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We're not so different from mice
Feb 3, 2013 - By Randy Tucker
Mass hysteria affects both species about the same way.
The old adage it's always greener on the other side has been proven time and time again since man first looked across the valley and decided the next hill was better than the one he was sitting on.
It seems that people are not the only organism that follows this pattern. You don't have to look at migrating geese or giant herds of bison moving north in spring, then south in the fall on the Great Plains before farming and fencing ended the annual trek. Sometimes all you have to do is look down.
We have a small flock of laying hens, and when the temperature drops below freezing their water dispenser is kept from freezing by a round heating element that rests on the ground.
In the course of adding water every four or five days, I always disturb a family of mice that has taken up residence directly beneath the heating element.
One morning I moved the heater slightly to level it, and the hens went crazy chasing several scurrying mice that jumped out of a hole beneath the heater.
I moved the metal dish to the side and noted a series of tunnels carved in the soft dirt beneath. There was a sizable amount of corn, oats and millet stored in these tunnels as well.
In the rodent world, this was as close to nirvana as these field mice were likely to get. They found a warm spot in the midst of a sub-zero winter with an unlimited supply of food coming in every morning. All they had to do was sneak it away from the hens.
It wouldn't be much of a stretch to call it manna from heaven, at least in the world of mice.
The corollary to mankind is an obvious one.
For the best part of the last century, sociologists, psychologists and even city planners have studied the mice behaviors in trying to figure out the actions of people in both individual and group settings.
Researchers found that mice addicted to nicotine would ignore food, rest and even sex before they gave up their jolt of the drug. The Food and Drug Administration used these tests in their war against Big Tobacco, but, as with mice, there is no short supply of addicted people matching the profile of these addicted rodents.
The only difference is that the people have a choice.
While addiction is a serious problem, it is an individual problem, albeit with societal side effects. A more onerous problem comes when you begin packing rats into tighter and tighter places.
The crowded conditions are meant to mimic tenements, overcrowded prisons and classrooms packed with wall-to-wall desks. The results in the rodent world are astoundingly similar to how humans react to the stress of just too many bodies in too small a locale.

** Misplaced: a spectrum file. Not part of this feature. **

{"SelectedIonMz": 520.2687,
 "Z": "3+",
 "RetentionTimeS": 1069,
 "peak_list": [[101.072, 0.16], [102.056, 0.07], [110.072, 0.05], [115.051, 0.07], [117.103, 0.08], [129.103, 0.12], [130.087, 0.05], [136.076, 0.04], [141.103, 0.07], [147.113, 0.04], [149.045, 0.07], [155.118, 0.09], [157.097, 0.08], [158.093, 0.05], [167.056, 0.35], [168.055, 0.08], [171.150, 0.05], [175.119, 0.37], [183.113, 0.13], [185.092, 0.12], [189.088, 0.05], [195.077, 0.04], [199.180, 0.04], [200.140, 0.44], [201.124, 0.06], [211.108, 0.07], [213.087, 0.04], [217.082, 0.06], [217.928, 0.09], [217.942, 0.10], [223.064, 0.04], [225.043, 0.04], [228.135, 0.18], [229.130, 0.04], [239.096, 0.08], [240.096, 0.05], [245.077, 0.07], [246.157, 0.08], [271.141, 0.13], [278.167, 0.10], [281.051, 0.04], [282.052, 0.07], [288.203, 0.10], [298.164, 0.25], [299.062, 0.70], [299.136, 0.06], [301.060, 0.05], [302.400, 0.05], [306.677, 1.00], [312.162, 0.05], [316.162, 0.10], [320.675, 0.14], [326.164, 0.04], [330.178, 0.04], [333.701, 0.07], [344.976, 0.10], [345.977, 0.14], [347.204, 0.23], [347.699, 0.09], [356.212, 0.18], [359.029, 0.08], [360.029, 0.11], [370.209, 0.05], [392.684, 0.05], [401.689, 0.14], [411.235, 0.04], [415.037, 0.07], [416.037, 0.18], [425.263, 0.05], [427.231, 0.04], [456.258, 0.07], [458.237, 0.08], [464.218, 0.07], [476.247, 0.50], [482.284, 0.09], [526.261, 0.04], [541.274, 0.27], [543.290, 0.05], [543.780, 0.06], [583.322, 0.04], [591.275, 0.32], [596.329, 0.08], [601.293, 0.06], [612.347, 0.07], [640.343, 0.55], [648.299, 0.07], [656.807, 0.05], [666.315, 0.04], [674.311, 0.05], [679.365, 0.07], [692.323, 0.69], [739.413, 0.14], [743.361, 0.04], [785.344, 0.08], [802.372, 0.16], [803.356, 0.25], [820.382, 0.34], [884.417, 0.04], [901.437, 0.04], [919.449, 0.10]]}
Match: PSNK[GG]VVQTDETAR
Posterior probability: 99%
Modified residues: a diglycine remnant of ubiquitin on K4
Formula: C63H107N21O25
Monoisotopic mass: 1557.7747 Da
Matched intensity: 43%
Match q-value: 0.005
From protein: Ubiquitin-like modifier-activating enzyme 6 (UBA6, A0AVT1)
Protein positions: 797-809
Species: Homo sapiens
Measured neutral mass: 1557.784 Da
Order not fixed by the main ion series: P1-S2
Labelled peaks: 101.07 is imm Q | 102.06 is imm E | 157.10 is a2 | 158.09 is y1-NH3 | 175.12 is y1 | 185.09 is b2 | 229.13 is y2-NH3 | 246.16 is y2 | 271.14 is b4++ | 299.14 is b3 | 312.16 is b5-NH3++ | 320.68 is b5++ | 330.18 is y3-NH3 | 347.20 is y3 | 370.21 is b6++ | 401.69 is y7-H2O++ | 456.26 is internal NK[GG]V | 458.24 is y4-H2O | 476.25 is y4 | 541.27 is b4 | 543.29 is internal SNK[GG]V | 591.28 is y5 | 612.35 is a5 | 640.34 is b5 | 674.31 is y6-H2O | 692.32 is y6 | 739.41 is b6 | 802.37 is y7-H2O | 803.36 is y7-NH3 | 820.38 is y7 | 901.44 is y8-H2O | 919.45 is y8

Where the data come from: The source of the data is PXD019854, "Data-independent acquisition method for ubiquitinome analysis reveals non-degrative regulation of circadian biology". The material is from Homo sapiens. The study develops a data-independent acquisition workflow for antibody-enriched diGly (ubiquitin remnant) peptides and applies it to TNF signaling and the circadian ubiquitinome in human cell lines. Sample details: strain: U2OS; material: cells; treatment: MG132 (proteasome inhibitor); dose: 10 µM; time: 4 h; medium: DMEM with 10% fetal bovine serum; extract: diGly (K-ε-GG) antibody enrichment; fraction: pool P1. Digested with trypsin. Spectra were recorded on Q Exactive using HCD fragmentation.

Rats actually form alliances that grow into gangs. These gangs attack lone rats and battle with other rodent gangs for supremacy.
Gangs remain the largest problem in prison populations and are endemic in large facilities packed with two or three times the population they were designed for. G
angs in inner city schools and even on otherwise isolated Indian reservations display the same behavior.
Sometimes state legislators members of congress exhibit antics that fit this mold. It all seems to be about property, ownership and power.
Those last three words are the hallmarks of people with too much authority and too much time on their hands.
Nobel Prize winning author William Golding's classic "Lord of the Flies" describes the mania that comes when individual welfare takes precedence over the good of the whole, but it does it with a twist in a group of marooned boys " boys who quickly succumb to every type of human vice associated with power.
Once again, legislative bodies, particularly those we deal with here in Wyoming come to mind.
What is it about human nature that creates monstrous demagogues in otherwise normal people when they get a little bit of power?
Fictional works abound in short stories, novels and in class television such as the "Twilight Zone." Neighbor turning on neighbor in a cloud of mass hysteria makes pretty good entertainment.
It is a sobering reality when we see this behavior go unchecked. Left alone, the worst that man can conceive begins goose-stepping, rounding up minorities, and preaching mythological, psychotic gibberish as fact. Yes, even laboratory mice can take on the same fascist mania that led to Nazi Germany and imperial Japan.
The grass was much greener in Poland in 1939 when the policy of lebensraum (living space) led to hundreds of Nazi tanks rolling across the border.
Whether mice or men, if what is mine is mine but what's yours is debatable comes to be, we're all in trouble.